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This eBook from the Gutenberg Project consists of approximately 152 pages of information about An American Idyll.
Anna!  She adored the ground we walked on.  Our German friends told us we had ruined her forever—­she would never be fit for the discipline of a German household again.  Since war was first declared we have lost all track of Anna.  Was her Poland home in the devastated country?  Did she marry a soldier, and is she too, perhaps, a widow?  Faithful Anna, do not think for one minute you will ever be forgotten by the Parkers.

With Anna to leave the young with now and then, I was able to get in two sprees a week with Carl.  Every Wednesday and Saturday noon I met him at the University and we had lunch together.  Usually on Wednesdays we ate at the Cafe Rheingold, the spot I think of with most affection as I look back on Berlin.

We used to eat in the “Shell Room”—­an individual chicken-and-rice pie (as much chicken as rice), a vegetable, and a glass of beer each, for thirty-five cents for both.  Saturdays we hunted for different smaller out-of-the-way restaurants.  Wednesday nights “Uncle K.” of the University of Wisconsin always came to supper, bringing a thirty-five-cent rebate his landlady allowed him when he ate out; and we had chicken every Wednesday night, which cost—­a fat one—­never more than fifty cents. (It was Uncle K. who wrote, “The world is so different with Carl gone!”) Once we rented bicycles and rode all through the Tiergarten, Carl and I, with the expected stiffness and soreness next day.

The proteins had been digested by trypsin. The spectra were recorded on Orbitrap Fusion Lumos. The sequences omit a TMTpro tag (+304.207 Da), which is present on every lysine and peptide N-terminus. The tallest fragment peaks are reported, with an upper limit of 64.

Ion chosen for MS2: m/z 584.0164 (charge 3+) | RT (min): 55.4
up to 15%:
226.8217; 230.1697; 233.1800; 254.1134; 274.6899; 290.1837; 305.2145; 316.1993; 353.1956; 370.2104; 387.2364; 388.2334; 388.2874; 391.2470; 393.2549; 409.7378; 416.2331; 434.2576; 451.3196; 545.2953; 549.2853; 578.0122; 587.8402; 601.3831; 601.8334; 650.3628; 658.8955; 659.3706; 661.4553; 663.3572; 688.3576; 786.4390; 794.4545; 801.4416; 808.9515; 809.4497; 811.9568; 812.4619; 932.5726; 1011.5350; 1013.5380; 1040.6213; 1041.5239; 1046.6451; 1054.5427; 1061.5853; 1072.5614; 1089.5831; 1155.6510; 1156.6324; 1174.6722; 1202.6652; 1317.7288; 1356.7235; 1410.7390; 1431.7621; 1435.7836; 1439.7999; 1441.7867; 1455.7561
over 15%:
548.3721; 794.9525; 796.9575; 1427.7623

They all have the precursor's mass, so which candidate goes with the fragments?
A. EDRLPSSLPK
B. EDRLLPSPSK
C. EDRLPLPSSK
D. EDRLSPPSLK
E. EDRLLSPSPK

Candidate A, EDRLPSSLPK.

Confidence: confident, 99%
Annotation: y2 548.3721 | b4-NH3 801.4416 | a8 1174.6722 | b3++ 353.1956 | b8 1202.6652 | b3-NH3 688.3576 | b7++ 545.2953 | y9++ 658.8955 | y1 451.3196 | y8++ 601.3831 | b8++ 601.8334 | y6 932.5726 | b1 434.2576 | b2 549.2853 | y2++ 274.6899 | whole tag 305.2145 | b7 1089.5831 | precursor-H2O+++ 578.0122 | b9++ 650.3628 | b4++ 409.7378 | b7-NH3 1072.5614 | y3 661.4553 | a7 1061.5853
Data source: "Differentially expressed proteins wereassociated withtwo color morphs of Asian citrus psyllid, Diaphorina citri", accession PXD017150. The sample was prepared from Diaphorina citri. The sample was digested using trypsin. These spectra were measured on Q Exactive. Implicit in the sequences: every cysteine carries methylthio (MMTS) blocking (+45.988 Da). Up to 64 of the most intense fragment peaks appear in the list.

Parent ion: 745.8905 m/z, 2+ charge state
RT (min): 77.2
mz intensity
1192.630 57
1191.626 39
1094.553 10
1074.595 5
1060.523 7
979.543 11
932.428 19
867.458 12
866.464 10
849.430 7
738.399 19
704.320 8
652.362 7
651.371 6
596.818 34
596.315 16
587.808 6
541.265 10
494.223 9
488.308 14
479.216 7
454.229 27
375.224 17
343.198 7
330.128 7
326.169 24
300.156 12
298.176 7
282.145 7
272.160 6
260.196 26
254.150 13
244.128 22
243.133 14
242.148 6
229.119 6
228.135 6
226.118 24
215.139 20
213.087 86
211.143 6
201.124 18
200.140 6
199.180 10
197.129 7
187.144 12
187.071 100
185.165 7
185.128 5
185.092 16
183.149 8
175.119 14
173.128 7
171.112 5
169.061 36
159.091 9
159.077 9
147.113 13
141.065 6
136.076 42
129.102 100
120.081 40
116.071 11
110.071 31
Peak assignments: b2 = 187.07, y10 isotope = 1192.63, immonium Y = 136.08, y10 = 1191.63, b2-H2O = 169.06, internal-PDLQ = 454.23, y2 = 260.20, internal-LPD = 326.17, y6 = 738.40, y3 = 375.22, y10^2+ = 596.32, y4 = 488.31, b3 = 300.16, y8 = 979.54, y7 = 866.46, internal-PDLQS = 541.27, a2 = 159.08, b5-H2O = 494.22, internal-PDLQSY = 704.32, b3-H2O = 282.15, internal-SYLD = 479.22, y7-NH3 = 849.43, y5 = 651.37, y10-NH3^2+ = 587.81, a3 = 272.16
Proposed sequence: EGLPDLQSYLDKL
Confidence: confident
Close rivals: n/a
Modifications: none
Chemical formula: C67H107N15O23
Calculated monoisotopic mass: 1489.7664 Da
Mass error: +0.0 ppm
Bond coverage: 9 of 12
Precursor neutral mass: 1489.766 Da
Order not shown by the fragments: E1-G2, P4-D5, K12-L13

Then there was Christmas in Berlin.  Three friends traveled up from Rome to be with us, two students came from Leipzig, and four from Berlin—­eleven for dinner, and four chairs all told.  It was a regular “La Boheme” festival—­one guest appearing with a bottle of wine under his arm, another with a jar of caviare sent him from Russia.  We had a gay week of it after Christmas, when the whole eleven of us went on some Dutch-treat spree every night, before going back to our studies.

Then came those last grueling months in Berlin, when Carl had a breakdown, and I got sick nursing him and had to go to a German hospital; and while I was there Jim was threatened with pneumonia and Nandy got tonsillitis.  In the midst of it all the lease expired on our Wohnung, and Carl and Anna had to move the family out.  We decided that we had had all we wanted of coaching in Berlin,—­we came to that conclusion before any of the breakdowns,—­threw our pride to the winds, borrowed more money from my good father, and as soon as the family was well enough to travel, we made for our ever-to-be-adored Heidelberg.

CHAPTER VI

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